A meritocracy is not enough, when it requires someone, somewhere, to recognize that merit as an abstract concept. We live in a world where, increasingly, the reliability of credentialing is suspect. Where the proof of merit is not a degree or a position or a title. In that situation, when it’s tough to trust a credential as being proof of anything other than the fact of the credential, then it makes sense that recognition, authority, prestige, rewards…all come to the people who are actually creating, not waiting.
This is what I think of as the doitocracy (do-it-ocracy). It’s not a phrase I coined originally (although I don’t remember where I heard it), but it’s a concept I’ve been thinking and writing about in various ways for some time. I think the doitocracy probably starts in the Open Source Software movement, where if you want something new, you go right ahead and fork, and we can trace it through wikipedia, where if something is wrong, you go ahead and edit, or if there’s no entry, you go ahead and write one. And of course it’s a concept that has to have much older roots, too.
In a doitocracy, whoever does the most, gets the most credit, and the doing comes before the credit. In teaching and learning I see this everywhere these days. I see the most effective teaching and learning of physics and engineering (optics, electronics, electromagnetic theory) going on in places like CandlePowerForums. Biology, chemistry and genetics
are being studied at length, in international communities, at Cichlid-forum. For philosophy, literary criticism and performance studies one could begin at TV Club. And I haven’t even begun to touch political science, history, gender studies, and on and on. People want to learn, they want to think, they want to critique, and the best instances of where that is happening is where people (enabled by digital tools) are just coming together to do it. They’re not enrolling in classes or programs of study (or even MOOCs). The best learning examples are these self-built learning spaces (my colleague Patrick Masson said this beautifully early on in the current MOOC-mania: “I’ve been in this really good MOOC for the past 20 years. It’s called ‘The Internet'”).
And it’s more than ideas. People are making things, creating practical, beautiful, complicated and enriching…and new things. And they’re explaining how they did it and letting others improve on their designs, and yes, selling their things, too. At instructables and at Maker Faires and for sale on etsy. Of course some of the things are virtual, digital things–video and reporting and photography and animated gifs and stories and guidebooks and more.
And then there are places where both of these moves are happening together–where people want to teach something, so they make a virtual digital thing that teaches it. The example of this most famililar to me, of course, is smarthistory.org, where a couple of teachers wanted to do a better job of teaching their own students. So they sat down with $5/month shared hosting, $200 or so worth of hardware and software, and they built a learning space which today reaches three quarters of a million learners every semester, rather than a hundred or so. (And is now part of the Khan Academy, which of course is also an exemplary participant in the doitocracy. Sal Khan didn’t wait for a credential or permission–he just started making videos, posting and sharing them). Or there’s our own CUNY Academic Commons, right here where Prestidigitation lives. Instead of asking for CUNY community, or waiting for someone to package it for us or build it for us (or sell it to us!) we just built it. (“If you build it, they will fund,” my colleague George Otte has often said of this).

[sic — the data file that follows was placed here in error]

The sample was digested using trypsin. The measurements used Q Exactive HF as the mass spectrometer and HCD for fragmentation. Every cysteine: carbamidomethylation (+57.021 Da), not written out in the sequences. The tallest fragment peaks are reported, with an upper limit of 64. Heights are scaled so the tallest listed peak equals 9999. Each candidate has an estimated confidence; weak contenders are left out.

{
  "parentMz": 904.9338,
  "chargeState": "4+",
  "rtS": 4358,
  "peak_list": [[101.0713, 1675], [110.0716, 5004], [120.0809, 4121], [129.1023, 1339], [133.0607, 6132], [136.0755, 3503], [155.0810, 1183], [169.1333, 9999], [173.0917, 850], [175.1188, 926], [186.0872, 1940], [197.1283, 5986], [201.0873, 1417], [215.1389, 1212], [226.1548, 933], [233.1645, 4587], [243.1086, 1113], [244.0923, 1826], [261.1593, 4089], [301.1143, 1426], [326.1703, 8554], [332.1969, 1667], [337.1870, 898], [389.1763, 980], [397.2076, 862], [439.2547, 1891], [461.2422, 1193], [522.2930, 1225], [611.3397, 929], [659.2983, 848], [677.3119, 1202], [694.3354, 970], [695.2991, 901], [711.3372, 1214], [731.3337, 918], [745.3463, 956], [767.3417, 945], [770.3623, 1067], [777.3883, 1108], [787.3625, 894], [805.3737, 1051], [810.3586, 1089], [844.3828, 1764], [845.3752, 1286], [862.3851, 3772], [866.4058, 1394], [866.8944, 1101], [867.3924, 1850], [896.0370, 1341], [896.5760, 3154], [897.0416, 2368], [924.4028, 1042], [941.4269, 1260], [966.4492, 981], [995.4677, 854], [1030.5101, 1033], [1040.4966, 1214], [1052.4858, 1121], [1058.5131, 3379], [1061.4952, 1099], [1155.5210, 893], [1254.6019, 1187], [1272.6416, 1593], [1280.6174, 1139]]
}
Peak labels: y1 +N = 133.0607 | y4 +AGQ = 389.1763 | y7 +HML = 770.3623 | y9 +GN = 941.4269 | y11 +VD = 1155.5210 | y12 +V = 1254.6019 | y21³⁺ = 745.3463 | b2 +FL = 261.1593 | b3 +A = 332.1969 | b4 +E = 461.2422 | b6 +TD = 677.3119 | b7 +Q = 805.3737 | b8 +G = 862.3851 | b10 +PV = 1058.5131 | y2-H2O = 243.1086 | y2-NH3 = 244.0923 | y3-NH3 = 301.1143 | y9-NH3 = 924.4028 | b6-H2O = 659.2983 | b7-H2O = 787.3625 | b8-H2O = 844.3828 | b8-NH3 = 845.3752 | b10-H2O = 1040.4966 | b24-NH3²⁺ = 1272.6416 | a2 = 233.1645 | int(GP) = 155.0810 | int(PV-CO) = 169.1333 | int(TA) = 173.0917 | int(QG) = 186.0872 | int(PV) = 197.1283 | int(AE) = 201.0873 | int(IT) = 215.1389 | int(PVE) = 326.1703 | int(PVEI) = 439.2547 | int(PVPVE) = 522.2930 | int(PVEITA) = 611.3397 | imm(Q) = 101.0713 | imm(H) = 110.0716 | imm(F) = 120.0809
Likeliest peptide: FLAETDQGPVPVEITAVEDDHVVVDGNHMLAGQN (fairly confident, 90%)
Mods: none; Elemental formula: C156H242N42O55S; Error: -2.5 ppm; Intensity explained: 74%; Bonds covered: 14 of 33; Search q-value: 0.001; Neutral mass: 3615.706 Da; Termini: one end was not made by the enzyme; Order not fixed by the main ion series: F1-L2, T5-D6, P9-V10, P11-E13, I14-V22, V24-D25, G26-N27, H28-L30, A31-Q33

Where this becomes a doitocracy, rather than just doing it, where the -ocracy comes in, is in that “they will fund” part of the equation. Like Corey Doctorow’s concept of “whuffie,” the currency of prestige in the doitocracy, the recipe for recognition, is from the quality of the work itself. The doitocracy is more than a meritocracy, but it’s a meritocracy, too, because when you do it, and do it well, that’s when people recognize you as the expert, that’s when they give you attention and links and retweets and yes, real currency, funding, too. Sometimes this reputation is actually codified in thumbs-ups or likes or karma points, other times it’s just having your name ring out (or your username and avatar. Real names not required). When Fogelhund talks about spawning Tanganyikan cichlids, I listen, because from the posts he’s shared I know what he’s tried, when he’s succeeded and why he’s failed. When Jamie describes a new technique for anodizing titanium, I know from the quality of what he makes and sells that it’s a technique worth trying (assuming I ever want to anodize my own titanium!)
It would be a mistake not to mention that there is plenty of hard work involved in getting ahead in the doitocracy. It’s not just by magic or wishing that something great gets built (remember what makes a wizard!). Lots of people, lots of time, lots of energy, and heart and soul and spirit are behind that attitude of just doing it or just making it or just learning it. But it’s that old “where love and need are one, and the work is play for mortal stakes” idea. It’s the kind of work that is real work, and the fact that it is hard is just part of what makes it real.
It’s the new tools for communicating, creating, connecting that make the doitocracy work. And I think the challenge, especially in a school system that has relied too long on the “because I said so” model of motivation, is to give students the access to those tools in ways that will push them to the pleasure and the dedication, the engagement and the effort, that the doitocracy rewards and requires. We need students who will and can learn independently, finding and doing and making and sharing. Because those are the leaders in the doitocracy.